Table I. Orders of durably skeletonized marine invertebrates which first appeared during the Triassic

Living relatives (R) or members (M) Order Status planktotrophic? Early Triassic Spongiomorphida Extinct No (R) Unionida Living No (M)'" Phyllocerida Extinct No (R) Medial Triassic Hexactinosida Living No(M) Living Yes (M) Living No (M) Living No (M) Roveacrinida Extinct No (R) Late Triassic ?Lychniscosidae Living No (M) Living Yes (M) Living Yes (M) Hemicidaroida Extinct Yes (R) Plesiocidaroida Extinct Yes (R)

III Living members non-marine. echinoid groups). There is a clear suggestion here that conditions in early and medial Triassic times were unfavorable for the origin of novel planktotrophic taxa, as if the conditions responsible for the Permian-Triassic extinctions cast a shadow into the early , favoring nonplanktotrophs for millions of . To pursue this possibility, I examined the families of bivalves and gastropods which first appeared during Triassic time (Table 2). Of the 27 families first known from the early or medial Triassic, 18 are archaeogastropods and may have been nonplanktotrophic (only 4 are extant); 3 are mesogastropods or neritaceans, all extant, which include some planktotrophs; and 7 are bivalves, all but 1 of which is extant and 3 of which are apparently nonplanktotrophic. No archaeogastropod families originated in the late Triassic, but among extant taxa the naticids (mixed planktotrophic and nonplanktotrophic) and four planktotrophic bivalve families appeared, together with several extinct families that belong to clades which are largely though not exclusively planktotrophic (pterioid and veneroid bivalves, for example). Thus, although the evidence is not so clear-cut as with the orders, there does seem to be a tendency for nonplanktotrophs to be important among the newly appearing moluscan families in the early and medial Triassic and for fam- ilies that include planktotrophs to become more prominent among families orig- inating in the late Triassic (Table 3).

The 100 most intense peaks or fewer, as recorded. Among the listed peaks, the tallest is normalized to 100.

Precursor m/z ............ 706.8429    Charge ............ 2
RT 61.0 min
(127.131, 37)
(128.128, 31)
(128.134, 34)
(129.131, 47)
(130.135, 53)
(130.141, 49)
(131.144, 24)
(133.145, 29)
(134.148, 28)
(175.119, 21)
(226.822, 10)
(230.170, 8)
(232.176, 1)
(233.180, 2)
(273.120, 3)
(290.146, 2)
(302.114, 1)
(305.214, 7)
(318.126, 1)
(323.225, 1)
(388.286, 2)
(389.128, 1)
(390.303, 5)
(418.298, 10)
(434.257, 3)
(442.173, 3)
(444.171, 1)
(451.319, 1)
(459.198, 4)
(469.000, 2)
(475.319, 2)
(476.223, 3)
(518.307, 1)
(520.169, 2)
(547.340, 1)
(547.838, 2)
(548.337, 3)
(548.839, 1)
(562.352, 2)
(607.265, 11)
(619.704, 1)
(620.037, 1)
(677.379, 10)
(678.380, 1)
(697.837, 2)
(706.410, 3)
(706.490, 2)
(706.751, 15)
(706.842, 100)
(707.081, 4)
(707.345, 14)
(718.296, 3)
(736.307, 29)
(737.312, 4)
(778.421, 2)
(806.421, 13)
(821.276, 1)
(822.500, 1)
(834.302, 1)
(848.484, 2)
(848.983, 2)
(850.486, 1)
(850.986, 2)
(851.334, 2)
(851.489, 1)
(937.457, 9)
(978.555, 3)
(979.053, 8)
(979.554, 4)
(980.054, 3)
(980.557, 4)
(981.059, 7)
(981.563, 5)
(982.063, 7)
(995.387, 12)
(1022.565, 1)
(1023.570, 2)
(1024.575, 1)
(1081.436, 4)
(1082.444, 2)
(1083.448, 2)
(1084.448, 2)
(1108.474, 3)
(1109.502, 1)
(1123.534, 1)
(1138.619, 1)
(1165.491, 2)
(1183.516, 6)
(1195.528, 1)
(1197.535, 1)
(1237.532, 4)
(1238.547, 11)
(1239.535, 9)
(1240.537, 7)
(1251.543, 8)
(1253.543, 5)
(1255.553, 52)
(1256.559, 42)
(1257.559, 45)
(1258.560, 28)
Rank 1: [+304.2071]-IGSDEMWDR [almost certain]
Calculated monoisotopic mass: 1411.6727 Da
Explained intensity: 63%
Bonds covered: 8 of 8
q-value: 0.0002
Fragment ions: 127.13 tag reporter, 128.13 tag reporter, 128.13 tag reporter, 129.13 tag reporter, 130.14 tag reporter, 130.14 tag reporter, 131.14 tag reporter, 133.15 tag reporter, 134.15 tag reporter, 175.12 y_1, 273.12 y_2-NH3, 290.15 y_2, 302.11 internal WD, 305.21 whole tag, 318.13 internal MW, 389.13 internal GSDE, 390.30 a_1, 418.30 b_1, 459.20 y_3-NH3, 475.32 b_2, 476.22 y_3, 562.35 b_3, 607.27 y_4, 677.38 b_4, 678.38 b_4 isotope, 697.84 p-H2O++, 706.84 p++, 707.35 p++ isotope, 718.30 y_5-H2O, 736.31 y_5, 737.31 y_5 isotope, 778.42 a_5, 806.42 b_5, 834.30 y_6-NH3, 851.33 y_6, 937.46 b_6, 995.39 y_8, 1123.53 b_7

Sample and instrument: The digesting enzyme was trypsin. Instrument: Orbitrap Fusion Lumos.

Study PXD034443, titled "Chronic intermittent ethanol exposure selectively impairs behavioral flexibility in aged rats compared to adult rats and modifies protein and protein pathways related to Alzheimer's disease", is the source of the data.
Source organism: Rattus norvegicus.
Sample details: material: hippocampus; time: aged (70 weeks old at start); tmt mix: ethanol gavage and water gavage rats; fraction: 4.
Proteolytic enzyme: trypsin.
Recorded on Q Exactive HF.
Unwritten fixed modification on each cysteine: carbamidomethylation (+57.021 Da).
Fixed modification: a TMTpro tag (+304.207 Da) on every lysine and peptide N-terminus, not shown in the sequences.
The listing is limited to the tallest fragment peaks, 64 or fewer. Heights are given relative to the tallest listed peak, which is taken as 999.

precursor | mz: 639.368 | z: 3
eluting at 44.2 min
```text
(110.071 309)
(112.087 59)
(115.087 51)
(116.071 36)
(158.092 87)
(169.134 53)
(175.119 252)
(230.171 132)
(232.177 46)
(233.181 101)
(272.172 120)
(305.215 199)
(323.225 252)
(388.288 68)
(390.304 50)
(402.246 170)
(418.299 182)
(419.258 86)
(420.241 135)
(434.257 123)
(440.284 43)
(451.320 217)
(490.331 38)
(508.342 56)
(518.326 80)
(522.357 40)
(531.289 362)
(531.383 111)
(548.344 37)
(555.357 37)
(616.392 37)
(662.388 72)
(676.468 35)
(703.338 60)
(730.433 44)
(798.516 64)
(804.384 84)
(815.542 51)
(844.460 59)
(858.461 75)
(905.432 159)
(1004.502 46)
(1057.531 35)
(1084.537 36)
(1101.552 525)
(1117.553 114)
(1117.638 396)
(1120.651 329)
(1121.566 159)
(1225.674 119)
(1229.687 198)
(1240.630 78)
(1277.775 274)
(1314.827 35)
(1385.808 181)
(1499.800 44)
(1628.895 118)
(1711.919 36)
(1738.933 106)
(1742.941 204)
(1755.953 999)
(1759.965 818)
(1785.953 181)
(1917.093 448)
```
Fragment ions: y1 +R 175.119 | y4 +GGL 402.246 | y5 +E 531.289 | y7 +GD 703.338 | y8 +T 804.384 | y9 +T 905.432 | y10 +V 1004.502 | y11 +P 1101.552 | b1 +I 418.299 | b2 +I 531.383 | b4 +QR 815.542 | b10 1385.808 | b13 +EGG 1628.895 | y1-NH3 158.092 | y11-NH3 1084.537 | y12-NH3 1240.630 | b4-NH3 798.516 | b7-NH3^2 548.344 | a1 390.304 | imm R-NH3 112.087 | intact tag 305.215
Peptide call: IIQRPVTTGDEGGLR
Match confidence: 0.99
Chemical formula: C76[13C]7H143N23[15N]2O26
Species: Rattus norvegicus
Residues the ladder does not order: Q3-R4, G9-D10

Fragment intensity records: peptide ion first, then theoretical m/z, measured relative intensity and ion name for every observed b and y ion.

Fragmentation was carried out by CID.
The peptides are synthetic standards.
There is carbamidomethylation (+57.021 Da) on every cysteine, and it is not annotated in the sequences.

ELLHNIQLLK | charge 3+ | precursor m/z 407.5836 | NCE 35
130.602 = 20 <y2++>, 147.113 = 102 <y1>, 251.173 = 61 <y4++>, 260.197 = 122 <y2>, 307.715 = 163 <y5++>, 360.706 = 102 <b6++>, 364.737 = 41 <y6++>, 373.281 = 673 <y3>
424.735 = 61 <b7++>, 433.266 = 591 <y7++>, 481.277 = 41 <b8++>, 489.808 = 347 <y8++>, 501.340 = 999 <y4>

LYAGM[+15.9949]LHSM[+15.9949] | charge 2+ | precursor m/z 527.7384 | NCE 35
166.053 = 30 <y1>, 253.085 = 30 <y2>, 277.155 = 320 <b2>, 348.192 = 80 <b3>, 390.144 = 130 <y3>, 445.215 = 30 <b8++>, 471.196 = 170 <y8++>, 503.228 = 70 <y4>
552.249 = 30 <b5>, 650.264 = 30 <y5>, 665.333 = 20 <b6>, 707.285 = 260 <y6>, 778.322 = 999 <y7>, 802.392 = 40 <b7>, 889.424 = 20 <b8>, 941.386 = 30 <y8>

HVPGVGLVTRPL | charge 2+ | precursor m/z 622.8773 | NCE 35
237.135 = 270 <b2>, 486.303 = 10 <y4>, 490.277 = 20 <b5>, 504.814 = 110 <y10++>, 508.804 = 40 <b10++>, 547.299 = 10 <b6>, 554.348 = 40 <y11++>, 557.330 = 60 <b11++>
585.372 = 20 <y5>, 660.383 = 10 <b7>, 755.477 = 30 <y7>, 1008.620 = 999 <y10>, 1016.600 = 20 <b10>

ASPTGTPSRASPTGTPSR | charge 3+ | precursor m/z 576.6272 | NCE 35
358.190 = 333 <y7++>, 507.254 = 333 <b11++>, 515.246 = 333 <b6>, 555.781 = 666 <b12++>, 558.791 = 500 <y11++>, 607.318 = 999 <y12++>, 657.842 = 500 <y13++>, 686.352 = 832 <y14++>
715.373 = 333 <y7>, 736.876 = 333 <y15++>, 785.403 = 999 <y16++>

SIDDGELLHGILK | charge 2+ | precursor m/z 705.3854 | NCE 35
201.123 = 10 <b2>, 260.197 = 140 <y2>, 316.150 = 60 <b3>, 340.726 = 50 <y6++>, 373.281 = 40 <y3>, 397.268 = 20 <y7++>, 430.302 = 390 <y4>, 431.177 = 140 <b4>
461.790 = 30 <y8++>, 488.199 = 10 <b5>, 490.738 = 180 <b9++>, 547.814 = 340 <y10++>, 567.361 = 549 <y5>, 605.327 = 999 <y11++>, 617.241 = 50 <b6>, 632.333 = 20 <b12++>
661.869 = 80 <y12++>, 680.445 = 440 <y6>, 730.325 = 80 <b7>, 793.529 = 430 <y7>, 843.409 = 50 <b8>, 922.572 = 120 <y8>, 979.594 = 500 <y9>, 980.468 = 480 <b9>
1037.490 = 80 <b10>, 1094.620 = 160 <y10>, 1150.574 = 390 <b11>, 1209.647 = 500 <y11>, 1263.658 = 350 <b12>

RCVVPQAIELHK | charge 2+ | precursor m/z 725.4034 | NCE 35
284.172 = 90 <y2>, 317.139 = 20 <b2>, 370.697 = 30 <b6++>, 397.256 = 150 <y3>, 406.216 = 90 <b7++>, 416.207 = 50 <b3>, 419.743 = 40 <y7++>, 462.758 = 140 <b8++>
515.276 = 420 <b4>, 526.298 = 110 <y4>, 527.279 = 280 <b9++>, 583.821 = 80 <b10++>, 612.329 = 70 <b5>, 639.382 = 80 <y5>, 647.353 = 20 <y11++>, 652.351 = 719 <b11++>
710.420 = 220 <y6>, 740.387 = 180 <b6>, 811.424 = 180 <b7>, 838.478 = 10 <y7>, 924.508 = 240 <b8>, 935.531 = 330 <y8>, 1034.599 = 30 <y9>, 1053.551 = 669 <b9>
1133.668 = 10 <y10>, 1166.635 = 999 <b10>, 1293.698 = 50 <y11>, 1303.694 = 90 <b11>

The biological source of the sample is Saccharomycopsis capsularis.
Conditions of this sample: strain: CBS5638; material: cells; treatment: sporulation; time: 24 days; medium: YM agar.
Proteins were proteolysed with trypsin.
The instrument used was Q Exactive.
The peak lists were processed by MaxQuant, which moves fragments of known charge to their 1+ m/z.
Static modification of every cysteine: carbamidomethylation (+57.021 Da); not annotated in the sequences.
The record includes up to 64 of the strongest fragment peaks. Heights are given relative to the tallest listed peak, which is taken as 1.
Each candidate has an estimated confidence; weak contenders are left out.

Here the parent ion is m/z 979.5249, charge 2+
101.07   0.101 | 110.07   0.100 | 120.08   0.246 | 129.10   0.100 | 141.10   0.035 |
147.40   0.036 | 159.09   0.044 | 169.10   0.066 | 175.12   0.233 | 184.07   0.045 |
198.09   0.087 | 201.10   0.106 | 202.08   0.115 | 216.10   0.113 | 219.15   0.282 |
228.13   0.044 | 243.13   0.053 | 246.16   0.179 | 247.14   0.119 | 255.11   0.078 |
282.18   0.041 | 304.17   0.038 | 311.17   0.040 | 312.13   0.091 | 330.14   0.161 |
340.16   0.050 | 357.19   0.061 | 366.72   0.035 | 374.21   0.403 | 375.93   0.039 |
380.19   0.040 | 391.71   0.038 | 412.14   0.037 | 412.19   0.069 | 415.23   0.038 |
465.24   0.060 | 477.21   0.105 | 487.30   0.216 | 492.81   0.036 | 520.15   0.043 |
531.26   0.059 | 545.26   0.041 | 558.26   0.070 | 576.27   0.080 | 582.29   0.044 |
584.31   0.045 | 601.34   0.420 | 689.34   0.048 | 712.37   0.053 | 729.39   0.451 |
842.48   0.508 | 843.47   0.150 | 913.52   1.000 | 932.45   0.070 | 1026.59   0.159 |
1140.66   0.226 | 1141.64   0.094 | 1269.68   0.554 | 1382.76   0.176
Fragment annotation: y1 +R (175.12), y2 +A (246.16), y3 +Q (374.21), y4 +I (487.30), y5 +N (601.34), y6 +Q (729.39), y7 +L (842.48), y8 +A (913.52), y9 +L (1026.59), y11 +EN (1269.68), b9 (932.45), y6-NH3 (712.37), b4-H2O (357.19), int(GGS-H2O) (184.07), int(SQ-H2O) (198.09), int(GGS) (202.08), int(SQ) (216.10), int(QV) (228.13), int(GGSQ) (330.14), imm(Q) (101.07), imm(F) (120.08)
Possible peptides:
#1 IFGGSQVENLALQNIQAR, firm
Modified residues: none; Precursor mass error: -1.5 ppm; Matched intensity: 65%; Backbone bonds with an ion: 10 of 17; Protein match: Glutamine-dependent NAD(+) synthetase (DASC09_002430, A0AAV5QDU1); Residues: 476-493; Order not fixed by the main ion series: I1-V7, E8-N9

MODELS OF PLANKTOTROPHIC SURVIVORSHIP The data reviewed above certainly do not definitely demonstrate preferential extinction ofplanktotrophs during Permian-Triassic time, but they are consistent with and suggestive of such a history and invite further work. One additional approach is to evaluate the plausibility of the results suggested-loss of most or all planktotrophs in some classes and orders-considering the magnitude of the extinction and assuming a reasonable distribution of planktotrophs among the Permian fauna, with their abundance concentrated then, as now, in the tropics. A crude but serviceable latest Permian marine model can be pos- tulated to contain two low-latitude provinces, each containing 7,140 species, and two high-latitude provinces, each containing 1,430 species (Valentine et a1., 1978, 610 BULLETIN OF MARINE SCIENCE, VOL. 39, NO.2, 1986

Table 2. Families of marine bivalves and gastropods which first appear during the Triassic and for which the of first appearance is recorded